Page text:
“I wanted more,” says ambitious young Adam Cassidy at the start of the thriller “Paranoia.”
Adam is explaining via voiceover how he got caught in a web of deceit, but watching this movie, I know how he feels. Based on the novel by Joseph Finder, “Paranoia” has a promising foundation; betrayal, danger and corporate espionage are solid building blocks of suspense. But the movie turns out to be more exasperating than exciting.
There are warning signs. Director Robert Luketic is responsible for some frightening missteps – “Killers” with Ashton Kutcher and Katherine Heigl; “The Ugly Truth” with Gerard Butler and Heigl; “Win a Date with Tad Hamilton!” with Topher Grace and somebody who wasn’t Katherine Heigl. “Paranoia” isn’t quite so misguided, but there’s too much here that doesn’t ring true or make any sense beyond script convenience.
Liam Hemsworth (“The Hunger Games”), who is extremely pretty but whom nobody will confuse with Ryan Gosling come Oscar night, plays Adam, who lives with his ailing father (Richard Dreyfuss) in Brooklyn. Adam toils in obscurity at a tech company with his friends and can’t get in the high-end clubs, not even looking the way he does (though perhaps he might have a better shot if he ditched his hoodie).
But Adam, as he has mentioned, wants more. He has plans to wow his CEO Nicolas Wyatt (Gary Oldman) by making “the pitch of his life” about cellphone technology. Things go badly – ostensibly not because he’s still wearing the hoodie at the most important meeting of his life, but you have to wonder – and everybody gets fired. In a moment of pure idiocy, Adam encourages his friends to drink all night on Wyatt’s dime and finds himself summoned to the office the next day.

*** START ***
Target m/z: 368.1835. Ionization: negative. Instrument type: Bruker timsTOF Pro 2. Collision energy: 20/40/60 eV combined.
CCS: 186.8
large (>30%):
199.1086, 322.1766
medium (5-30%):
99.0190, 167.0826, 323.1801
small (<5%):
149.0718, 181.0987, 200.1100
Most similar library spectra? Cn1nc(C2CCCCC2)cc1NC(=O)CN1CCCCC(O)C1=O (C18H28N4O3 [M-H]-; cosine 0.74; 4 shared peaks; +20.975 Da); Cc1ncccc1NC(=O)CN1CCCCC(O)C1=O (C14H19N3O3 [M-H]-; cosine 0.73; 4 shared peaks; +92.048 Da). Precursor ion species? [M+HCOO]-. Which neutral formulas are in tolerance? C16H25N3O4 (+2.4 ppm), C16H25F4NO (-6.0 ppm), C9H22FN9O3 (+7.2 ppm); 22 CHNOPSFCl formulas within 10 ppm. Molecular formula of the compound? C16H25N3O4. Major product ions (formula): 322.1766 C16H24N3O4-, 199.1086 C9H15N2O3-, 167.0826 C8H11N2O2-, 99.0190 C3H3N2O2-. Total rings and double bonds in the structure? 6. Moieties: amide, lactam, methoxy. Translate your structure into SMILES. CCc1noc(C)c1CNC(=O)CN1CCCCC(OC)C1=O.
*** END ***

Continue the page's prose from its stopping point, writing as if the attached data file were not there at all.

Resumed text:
But his crafty boss, borrowing Michael Caine’s accent for the duration of the film, doesn’t want his money back. He blackmails Adam into going undercover at a rival tech firm run by his old mentor (Harrison Ford) to steal a prototype for a revolutionary new product.
The plot takes a few nice twists, but would anyone genuinely believe doe-eyed Adam could pull off this heist in a security-obsessed building? Even though he’s bedding the company’s marketing director (Amber Heard) and sneaking access to her computer files? Fortunately, she’s careless with her passwords, which is exactly the sort of dumb, cheap shortcut “Paranoia’s” script relies on one too many times.
Luketic wants to disturb the audience by turning the very technology Adam loves against him, as Wyatt’s cameras track him everywhere, and time and Wyatt’s patience begin to run out. But honestly, the most disturbing thing in the film is the distractingly waxed eyebrows of Julian McMahon, who plays a henchman. In the end, “Paranoia” can’t make you nervous enough to care.